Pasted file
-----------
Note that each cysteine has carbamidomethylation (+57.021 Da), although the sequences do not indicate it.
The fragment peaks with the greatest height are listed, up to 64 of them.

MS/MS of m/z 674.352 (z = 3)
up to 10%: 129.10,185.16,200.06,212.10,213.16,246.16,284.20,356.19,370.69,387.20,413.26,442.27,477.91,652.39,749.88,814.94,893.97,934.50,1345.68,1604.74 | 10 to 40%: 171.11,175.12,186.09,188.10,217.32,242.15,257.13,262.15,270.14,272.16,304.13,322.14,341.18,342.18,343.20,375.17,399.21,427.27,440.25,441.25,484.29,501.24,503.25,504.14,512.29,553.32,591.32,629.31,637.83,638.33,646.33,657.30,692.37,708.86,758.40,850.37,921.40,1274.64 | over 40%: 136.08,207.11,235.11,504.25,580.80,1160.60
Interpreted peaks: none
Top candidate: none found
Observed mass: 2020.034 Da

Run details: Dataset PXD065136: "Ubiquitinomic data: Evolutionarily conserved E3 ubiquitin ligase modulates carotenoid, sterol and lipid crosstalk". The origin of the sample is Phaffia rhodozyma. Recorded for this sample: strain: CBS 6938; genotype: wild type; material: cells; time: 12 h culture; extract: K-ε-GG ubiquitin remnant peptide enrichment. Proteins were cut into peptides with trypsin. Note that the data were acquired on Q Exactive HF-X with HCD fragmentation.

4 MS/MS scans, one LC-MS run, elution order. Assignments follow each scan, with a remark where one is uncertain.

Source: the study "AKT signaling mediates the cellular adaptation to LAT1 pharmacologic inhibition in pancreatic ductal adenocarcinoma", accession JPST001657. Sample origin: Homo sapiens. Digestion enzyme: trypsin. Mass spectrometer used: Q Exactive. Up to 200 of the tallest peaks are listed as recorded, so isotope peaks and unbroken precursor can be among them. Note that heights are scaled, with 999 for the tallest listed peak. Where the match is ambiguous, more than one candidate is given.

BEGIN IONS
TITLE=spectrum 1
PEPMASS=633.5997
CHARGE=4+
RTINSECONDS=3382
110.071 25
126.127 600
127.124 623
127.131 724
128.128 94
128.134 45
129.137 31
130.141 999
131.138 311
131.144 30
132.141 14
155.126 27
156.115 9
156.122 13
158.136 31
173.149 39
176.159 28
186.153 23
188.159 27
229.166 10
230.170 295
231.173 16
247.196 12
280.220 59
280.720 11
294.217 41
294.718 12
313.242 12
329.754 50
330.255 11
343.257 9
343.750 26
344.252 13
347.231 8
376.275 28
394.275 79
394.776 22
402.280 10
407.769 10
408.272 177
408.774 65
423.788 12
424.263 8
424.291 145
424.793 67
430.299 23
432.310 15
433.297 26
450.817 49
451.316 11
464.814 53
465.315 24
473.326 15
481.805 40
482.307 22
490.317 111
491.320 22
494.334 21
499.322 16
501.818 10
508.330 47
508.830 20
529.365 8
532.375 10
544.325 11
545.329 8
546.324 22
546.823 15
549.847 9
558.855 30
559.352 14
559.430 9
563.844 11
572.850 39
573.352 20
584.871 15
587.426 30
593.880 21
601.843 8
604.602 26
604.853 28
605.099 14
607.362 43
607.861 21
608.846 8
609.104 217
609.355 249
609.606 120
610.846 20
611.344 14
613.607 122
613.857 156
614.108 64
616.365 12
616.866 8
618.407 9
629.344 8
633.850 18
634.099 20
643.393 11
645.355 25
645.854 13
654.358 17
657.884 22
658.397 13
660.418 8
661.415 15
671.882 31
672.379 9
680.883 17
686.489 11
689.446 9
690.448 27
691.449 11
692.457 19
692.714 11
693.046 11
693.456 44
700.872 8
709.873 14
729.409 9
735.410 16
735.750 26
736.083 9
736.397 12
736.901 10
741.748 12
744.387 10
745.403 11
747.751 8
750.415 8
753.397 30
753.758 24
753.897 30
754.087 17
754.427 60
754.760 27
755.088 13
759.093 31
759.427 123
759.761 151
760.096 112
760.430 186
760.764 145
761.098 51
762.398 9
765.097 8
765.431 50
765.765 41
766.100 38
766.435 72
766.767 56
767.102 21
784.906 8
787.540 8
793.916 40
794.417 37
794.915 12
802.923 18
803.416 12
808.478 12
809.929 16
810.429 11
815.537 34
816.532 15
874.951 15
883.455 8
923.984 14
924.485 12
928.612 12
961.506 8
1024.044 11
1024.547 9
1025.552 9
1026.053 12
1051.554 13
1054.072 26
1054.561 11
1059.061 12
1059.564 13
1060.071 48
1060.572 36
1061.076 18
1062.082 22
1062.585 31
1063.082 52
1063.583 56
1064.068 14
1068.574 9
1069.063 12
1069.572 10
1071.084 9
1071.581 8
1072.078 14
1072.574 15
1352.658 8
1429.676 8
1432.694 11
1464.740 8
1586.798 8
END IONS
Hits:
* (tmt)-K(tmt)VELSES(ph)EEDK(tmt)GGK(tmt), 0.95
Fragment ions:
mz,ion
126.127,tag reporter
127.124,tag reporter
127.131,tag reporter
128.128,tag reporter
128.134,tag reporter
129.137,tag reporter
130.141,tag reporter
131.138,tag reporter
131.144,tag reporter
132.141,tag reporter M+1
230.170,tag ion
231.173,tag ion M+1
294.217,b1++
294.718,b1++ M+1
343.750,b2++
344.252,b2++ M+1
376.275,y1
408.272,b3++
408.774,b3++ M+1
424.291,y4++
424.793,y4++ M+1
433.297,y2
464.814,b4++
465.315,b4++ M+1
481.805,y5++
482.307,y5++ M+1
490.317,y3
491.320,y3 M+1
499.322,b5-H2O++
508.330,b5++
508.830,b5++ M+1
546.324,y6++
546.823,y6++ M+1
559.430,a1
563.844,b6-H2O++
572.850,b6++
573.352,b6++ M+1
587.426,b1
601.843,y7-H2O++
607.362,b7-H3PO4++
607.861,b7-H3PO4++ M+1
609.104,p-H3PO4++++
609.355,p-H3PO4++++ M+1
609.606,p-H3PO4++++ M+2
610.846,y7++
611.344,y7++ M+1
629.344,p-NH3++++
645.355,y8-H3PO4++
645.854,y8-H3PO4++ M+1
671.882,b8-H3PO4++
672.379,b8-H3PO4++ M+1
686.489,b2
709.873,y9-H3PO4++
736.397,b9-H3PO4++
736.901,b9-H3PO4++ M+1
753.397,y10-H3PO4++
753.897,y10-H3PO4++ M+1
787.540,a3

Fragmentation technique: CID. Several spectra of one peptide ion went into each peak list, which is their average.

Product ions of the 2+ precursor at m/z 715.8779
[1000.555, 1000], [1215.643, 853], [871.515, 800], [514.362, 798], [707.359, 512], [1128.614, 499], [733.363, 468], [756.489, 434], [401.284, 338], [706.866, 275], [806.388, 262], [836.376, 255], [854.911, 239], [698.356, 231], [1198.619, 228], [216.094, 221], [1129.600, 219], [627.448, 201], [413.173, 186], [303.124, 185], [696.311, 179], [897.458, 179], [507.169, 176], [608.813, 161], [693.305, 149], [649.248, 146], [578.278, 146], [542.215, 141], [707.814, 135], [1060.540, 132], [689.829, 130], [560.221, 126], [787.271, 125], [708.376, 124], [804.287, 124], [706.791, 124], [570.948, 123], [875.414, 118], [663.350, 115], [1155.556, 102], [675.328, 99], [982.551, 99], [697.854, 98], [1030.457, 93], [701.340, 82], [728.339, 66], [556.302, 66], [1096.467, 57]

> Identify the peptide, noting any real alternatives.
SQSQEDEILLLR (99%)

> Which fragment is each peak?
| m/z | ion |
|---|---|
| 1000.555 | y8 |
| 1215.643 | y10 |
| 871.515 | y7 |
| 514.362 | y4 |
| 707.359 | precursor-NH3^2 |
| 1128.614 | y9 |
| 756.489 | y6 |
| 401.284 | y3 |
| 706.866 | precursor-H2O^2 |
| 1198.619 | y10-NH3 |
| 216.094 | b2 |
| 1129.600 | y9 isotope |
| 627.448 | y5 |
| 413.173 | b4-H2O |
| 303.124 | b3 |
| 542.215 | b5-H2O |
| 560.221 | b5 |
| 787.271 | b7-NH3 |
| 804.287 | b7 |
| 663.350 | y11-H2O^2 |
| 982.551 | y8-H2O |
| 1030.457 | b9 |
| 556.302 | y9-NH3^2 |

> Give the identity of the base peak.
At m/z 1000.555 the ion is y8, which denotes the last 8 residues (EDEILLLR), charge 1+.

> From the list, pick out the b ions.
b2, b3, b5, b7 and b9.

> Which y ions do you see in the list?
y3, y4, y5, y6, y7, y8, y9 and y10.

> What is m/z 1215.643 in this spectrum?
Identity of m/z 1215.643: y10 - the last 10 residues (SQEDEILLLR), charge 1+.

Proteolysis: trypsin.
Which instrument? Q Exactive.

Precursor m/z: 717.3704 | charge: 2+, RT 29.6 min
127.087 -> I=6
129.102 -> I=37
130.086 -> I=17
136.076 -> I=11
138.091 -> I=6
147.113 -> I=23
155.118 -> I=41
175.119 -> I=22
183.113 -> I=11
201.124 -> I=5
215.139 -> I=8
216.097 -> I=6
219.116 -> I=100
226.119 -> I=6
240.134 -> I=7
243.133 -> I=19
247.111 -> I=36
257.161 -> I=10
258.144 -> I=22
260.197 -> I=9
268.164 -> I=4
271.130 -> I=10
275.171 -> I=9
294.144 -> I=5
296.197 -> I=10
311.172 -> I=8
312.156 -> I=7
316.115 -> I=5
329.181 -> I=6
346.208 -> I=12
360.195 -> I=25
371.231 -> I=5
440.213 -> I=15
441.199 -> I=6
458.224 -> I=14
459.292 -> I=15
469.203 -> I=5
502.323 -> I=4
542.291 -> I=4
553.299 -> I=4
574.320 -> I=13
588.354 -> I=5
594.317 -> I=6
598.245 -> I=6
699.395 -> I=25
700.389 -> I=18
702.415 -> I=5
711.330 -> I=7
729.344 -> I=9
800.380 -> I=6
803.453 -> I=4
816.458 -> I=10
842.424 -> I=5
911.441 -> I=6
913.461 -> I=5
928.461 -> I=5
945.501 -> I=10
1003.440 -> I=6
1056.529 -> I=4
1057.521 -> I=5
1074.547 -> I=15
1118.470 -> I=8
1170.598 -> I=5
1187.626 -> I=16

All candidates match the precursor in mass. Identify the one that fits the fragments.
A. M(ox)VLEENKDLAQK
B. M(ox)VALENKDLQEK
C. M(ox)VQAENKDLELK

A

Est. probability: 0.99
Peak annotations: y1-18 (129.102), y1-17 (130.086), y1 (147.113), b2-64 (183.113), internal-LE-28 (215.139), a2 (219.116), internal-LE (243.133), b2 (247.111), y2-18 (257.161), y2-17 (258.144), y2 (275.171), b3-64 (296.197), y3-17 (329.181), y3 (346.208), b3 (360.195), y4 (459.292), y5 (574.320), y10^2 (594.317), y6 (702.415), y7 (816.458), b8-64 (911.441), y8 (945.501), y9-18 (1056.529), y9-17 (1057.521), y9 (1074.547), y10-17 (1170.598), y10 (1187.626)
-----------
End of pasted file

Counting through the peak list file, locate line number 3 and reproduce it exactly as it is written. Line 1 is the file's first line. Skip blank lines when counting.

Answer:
MS/MS of m/z 674.352 (z = 3)